06.05.2020 Flashbacks Friday

The full moon was hidden last night and remains so this morning so into the archives we dive.

Still a bit early for our water lilies but they should be coming along soon.

The past couple of months have been a chance to experience what it will be like to be retired.  Dealing with the virus is unfortunate but being able to choose what to do and when has been a nice preview.  However…I am looking forward to returning to work. We’ve been fortunate that I qualify for unemployment benefits and the government gave us some money back from all those years of paying taxes but I miss doing my job.  The salespeople are back in the store on a limited basis and once sales begin to build again and deliveries are being made the repair guy will be needed. And we do have folks calling for repairs of their own furniture so that should begin again. But for the next little while my days continue as my own.

About Steve Gingold

I am a Nature Photographer with interests in all things related. Water, flowers, insects and fungi are my main interests but I am happy to photograph wildlife and landscapes and all other of Nature's subjects.
This entry was posted in Closeup Photography, Flora, Nature Photography, Western Massachusetts, Wildflowers and tagged , , , , , , , , , , , , , , . Bookmark the permalink.

27 Responses to 06.05.2020 Flashbacks Friday

  1. krikitarts says:

    In my experience, retirement is even better than I ever thought it would be before embarking. We have the luxury of an artistic passion/interest/hobby/sideline in which we can immerse ourselves for many delightful hours. I’ve never regretted my retirement and the free time it made possible. BTW, love the frog peeking out from behind the first waterlily!

    Liked by 1 person

  2. The lighter part of the frog beneath the eye lets me imagine that the eye is attached to another petal from the water lily.

    The Latin word aes meant ‘copper’ or ‘bronze’ and also, because those metals were valuable, ‘money.’ The Romans used the phrase aes alienum, which is to say ‘somebody else’s money,’ to mean ‘a debt.’ Our government sent us money that is somebody else’s, namely the holders of 25 trillion dollars or so in government-issued bonds. The interest alone on the national debt is now approaching half a trillion dollars a year. That’s about one-third of all discretionary spending, and of course it does nothing to reduce the debt itself. The country is in for more hard times.

    Like

    • I understand that. A good bit of it is money owed to China. The current administration, not that all others are not similarly guilty, is going through money like water through its fingers. It’s interesting how people can rail against money spent that we don’t have until they are the ones spending it. However, the money they are sending to individuals is not that big a dent compared to all the other expenses, necessary or not, that happen on a daily basis. Incredible waste and misappropriation. Programs that no one wants who is involved but it adds cash to the balance sheets of large corporations and political donors. Reducing the governement’s revenue while increasing the spending is not a good formula. We are indeed due for hard times but it is more complicated than the issuing of stimulus funds to individuals.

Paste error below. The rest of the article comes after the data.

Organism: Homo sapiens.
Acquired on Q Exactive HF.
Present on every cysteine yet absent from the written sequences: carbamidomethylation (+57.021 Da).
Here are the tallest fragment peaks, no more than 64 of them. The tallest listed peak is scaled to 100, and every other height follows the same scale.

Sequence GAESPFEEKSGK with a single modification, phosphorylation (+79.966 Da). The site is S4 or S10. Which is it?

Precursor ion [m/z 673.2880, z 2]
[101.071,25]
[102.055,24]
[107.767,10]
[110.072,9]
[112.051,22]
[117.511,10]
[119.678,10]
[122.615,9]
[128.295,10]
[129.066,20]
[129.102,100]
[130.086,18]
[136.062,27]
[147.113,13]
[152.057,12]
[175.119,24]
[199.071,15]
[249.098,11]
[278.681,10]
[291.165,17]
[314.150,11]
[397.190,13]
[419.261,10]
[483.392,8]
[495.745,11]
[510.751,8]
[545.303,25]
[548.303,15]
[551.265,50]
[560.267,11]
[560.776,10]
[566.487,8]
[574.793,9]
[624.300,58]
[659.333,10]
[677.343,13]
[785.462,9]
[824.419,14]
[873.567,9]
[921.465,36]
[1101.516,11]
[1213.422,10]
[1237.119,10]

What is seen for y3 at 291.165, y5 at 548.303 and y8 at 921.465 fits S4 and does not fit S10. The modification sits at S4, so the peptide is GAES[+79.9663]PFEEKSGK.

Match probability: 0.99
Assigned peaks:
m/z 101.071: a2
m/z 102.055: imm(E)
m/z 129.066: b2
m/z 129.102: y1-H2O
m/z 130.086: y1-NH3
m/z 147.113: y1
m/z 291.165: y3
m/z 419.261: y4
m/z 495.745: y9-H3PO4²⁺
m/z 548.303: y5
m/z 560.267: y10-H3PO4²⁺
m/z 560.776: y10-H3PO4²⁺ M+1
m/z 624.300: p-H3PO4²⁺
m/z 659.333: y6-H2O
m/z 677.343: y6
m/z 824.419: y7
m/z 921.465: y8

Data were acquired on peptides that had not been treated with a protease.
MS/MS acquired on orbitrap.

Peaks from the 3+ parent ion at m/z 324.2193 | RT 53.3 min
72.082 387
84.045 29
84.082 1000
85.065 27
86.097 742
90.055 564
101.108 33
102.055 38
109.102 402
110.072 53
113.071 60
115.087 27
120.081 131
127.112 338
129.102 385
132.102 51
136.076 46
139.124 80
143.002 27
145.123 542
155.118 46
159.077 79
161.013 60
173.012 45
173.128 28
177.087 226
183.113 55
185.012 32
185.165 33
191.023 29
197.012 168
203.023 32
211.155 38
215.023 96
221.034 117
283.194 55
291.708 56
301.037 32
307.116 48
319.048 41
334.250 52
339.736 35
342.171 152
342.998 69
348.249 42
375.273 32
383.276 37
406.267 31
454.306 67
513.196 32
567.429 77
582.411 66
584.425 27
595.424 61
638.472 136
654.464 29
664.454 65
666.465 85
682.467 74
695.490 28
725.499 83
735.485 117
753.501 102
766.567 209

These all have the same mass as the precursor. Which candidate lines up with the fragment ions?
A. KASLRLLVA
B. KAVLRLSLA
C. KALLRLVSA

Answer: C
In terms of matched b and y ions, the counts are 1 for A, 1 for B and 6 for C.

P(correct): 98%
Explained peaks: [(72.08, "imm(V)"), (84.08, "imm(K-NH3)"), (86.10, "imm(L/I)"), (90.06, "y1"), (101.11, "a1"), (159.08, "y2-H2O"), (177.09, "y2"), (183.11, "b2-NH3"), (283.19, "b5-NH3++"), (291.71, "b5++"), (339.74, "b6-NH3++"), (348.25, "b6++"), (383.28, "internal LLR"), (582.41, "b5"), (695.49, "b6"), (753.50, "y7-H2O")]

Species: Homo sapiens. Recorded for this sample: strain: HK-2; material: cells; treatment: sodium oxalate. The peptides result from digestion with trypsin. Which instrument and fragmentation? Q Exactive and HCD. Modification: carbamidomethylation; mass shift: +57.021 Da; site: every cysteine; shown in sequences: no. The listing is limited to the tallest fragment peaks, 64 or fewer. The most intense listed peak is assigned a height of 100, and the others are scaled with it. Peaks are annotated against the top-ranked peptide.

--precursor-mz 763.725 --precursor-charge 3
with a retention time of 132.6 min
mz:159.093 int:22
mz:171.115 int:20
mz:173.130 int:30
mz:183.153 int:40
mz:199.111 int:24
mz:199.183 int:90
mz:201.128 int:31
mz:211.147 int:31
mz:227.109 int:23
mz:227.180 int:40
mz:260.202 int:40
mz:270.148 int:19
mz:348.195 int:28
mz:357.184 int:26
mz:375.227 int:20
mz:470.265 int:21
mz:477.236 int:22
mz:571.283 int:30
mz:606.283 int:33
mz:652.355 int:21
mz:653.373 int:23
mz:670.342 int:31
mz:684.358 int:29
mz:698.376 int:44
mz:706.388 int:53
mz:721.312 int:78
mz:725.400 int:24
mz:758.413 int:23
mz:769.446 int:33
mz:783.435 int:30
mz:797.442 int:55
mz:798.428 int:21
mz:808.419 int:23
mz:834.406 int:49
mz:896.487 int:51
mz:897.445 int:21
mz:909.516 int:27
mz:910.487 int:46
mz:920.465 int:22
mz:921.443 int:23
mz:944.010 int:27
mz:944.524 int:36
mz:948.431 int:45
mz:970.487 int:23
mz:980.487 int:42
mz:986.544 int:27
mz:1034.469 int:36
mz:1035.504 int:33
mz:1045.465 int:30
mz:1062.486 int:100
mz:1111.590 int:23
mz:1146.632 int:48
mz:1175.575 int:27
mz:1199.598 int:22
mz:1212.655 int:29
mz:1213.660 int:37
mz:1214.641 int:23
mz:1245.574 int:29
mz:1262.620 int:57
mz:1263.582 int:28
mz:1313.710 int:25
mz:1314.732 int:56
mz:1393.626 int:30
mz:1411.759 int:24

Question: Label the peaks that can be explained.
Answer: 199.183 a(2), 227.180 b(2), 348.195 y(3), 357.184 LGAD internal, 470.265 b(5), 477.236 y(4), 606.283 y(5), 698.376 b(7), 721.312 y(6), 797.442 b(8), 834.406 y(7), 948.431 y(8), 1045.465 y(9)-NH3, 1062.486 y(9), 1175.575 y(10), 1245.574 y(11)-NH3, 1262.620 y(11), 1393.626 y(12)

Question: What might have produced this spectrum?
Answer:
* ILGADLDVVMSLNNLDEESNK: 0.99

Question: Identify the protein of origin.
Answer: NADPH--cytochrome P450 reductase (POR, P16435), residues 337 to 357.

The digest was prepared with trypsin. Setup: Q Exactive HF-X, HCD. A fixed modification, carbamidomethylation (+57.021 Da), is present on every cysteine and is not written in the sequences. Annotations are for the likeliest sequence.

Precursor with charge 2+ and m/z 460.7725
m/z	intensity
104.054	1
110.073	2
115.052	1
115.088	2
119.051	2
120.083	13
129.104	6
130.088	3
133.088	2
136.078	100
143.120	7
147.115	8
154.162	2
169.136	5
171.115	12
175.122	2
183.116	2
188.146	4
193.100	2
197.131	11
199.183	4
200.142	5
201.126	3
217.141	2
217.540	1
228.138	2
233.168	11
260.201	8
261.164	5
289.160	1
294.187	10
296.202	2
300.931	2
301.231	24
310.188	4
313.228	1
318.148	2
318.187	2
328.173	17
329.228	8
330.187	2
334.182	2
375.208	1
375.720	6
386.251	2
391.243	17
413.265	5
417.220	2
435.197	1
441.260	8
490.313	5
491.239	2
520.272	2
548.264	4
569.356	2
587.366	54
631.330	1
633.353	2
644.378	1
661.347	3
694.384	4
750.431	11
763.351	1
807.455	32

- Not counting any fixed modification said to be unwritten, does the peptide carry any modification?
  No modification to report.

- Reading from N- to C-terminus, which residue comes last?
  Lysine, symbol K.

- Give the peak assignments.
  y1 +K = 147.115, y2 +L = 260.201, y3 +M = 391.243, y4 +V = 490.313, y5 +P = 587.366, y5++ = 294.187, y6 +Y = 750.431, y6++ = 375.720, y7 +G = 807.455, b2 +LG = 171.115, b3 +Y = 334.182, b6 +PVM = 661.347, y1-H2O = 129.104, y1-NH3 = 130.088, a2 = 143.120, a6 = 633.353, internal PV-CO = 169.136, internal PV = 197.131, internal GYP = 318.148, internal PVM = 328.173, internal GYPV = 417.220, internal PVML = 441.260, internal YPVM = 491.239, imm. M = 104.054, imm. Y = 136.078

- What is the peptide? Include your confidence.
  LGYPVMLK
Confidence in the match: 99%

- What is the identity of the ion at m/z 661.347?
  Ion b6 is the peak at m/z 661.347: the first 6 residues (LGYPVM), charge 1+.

Like

      • I used the stimulus payments as a springboard to the larger problem of out-of-control government spending. Historians point out that some civilizations have collapsed after invasions from outside, while other civilizations have collapsed from within. We seem to be following the “from within” route. It’s depressing.

        Like

      • That has been predicted a few times. I see that as a bigger problem socially the way people talk to and about each other but financial troubles exacerbate that.

        Like

  3. Beautiful image Steve! I especially like it because it reminds me of our old home where we took out a pool and put in a pond. It was my personal outdoor studio for water lilies, frogs, ducks, dragonflies, deer, and assorted other visitors. We even had a bear pass through once, which was totally unexpected for where we lived. Thanks for posting!!

    Liked by 1 person

  4. Lemony says:

    What a wonderful capture and composition in the first image and such lovely light in the second.

    Liked by 1 person

  5. It is nice, isn’t it? I’m realizing how much better my life is without all the meetings and so on that went with gallery memberships. I’m thinking of making it permanent and just sell online. But I can understand your wanting to get back to what you do, too.